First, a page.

Vancouver Police Department
|Vancouver Police Department|
|Heraldic badge of the VPD|
|Shoulder Flash of the Vancouver Police|
|Legal personality||Governmental: Government agency|
The Vancouver Police Department (VPD) is the police force for the City of Vancouver in British Columbia, Canada. It is one of several police departments within the Metro Vancouver Area and is the second largest police force in the province after RCMP "E" Division.
VPD was the first Canadian municipal police force to hire a female officer and the first to start a marine squad.
VPD, along with 11 other BC municipal police forces, seconds officers to the Combined Forces Special Enforcement Unit of British Columbia.
VPD now occupies the former Vancouver Organizing Committee for the 2010 Olympic and Paralympic Winter Games (VANOC) building at 3585 Graveley Street, which houses administrative and specialized investigation units.
At the first meeting of Vancouver City Council, Vancouver's first police officer, Chief Constable John Stewart, was appointed on May 10, 1886.
On June 14, 1886, the morning after the Great Fire of 1886, Mayor McLean appointed Jackson Abray, V.W. Haywood, and John McLaren as special constables. With uniforms from Seattle and badges fashioned from American coins, this four man team became Vancouver's first police department based out of the City Hall tent at the foot of Carrall Street. These four were replaced in 1887 by special constables sent by the provincial government in Victoria for not keeping the peace during the anti-Asian unrest of that year. The strength of the force increased from four to fourteen as a result.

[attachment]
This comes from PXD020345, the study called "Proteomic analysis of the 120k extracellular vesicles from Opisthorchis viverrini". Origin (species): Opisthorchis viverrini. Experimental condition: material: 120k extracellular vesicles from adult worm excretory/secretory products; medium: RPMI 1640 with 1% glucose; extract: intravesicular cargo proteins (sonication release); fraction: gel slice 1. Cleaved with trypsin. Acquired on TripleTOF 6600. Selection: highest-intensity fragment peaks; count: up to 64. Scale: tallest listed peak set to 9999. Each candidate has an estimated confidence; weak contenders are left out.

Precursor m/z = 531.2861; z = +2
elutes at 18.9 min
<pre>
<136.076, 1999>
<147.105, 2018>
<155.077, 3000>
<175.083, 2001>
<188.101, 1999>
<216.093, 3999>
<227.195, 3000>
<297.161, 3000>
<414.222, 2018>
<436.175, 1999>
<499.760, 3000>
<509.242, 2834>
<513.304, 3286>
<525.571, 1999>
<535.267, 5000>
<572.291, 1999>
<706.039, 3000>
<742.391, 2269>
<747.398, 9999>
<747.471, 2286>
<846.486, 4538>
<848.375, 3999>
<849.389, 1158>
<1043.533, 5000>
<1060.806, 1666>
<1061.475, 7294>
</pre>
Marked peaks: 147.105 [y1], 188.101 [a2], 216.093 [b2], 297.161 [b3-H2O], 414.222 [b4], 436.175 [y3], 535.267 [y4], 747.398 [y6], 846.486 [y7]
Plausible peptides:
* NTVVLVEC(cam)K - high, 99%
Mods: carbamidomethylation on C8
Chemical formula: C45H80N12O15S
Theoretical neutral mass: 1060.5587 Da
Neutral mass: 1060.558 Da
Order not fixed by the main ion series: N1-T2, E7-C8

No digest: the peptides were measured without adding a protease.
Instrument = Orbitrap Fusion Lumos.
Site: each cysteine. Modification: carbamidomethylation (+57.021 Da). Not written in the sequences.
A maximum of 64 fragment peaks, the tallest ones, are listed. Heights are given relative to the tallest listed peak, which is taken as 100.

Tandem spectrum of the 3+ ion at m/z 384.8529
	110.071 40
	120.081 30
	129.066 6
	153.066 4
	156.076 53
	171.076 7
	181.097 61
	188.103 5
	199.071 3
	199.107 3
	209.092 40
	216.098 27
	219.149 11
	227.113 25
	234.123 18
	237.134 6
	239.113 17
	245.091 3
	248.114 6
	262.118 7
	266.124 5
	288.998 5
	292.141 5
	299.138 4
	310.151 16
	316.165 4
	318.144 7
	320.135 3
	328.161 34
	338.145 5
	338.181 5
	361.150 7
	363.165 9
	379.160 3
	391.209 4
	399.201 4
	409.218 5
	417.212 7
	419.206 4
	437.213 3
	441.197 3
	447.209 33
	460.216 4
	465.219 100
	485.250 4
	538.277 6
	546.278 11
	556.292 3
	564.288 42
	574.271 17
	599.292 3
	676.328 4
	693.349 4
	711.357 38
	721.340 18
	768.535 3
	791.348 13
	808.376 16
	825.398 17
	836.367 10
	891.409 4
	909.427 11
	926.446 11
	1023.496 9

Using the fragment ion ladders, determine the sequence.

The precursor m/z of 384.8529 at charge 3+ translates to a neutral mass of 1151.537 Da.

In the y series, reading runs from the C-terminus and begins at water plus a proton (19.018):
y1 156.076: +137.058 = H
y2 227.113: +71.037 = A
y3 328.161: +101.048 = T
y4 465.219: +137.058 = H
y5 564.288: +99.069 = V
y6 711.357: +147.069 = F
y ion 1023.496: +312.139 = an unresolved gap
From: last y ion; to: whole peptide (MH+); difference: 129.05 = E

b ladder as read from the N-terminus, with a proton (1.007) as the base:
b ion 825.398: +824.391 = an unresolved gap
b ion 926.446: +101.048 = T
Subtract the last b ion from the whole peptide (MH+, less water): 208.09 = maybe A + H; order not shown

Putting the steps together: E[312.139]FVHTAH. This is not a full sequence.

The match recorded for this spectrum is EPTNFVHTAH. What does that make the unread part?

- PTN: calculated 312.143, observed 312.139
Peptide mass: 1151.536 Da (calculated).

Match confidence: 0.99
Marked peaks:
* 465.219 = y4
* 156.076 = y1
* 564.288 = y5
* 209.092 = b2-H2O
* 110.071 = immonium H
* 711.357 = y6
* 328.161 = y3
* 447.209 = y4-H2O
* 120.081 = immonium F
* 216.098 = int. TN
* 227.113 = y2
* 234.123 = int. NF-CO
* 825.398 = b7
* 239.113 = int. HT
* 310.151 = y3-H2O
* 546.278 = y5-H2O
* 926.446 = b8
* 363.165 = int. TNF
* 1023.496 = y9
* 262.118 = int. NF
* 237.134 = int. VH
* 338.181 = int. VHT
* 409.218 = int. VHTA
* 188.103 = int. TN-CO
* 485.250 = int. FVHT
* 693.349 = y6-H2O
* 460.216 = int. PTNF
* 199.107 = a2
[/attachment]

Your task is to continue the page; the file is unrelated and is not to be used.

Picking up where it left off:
By 1904, the department had grown to 31 members and occupied a new police building at 200 Cordova Street. In 1912, Vancouver's first two women were taken on the force as matrons. With the amalgamation of Point Grey and South Vancouver with Vancouver in 1929, the department absorbed the two smaller police forces under the direction of Chief Constable W.J. Bingham, a former District Supervisor with the Metropolitan Police in London. By the 1940s the department had grown to 570 members.
In 1912, L.D. Harris and Minnie Miller were hired as the first two policewomen in Canada.
In 1917, Chief Constable McLennan, was killed in the line of duty in a shoot-out in Vancouver's East End. Responding to a call by a landlord attempting to evict a tenant, the police were met by gunfire. Along with McLennan, the shooter was killed in the battle, as was a nine-year-old boy in the vicinity at Georgia and Jackson streets, which is now marked by a mosaic memorial. A detective who lost an eye in the shootout, John Cameron, later became the chief constable of the New Westminster Police Department before taking the top job of the Vancouver force, which he occupied from 1933 to the end of 1934.
Another member of the force was killed in the line of duty in 1922. Twenty-three-year-old Constable Robert McBeath was shot by a man stopped for impaired driving. McBeath received the Victoria Cross for "most conspicuous bravery" at the Battle of Cambrai in France in the First World War. McBeath's killer, Fred Deal, was initially sentenced to death, but won an appeal reducing it to life in prison because he had been beaten while in custody. The Marine Squad's boat, the R.G. McBeath VC, was commissioned in 1995 and named in honour of McBeath.
Plans for a new police building at 312 Main Street began in 1953. The Oakridge police station opened in 1961.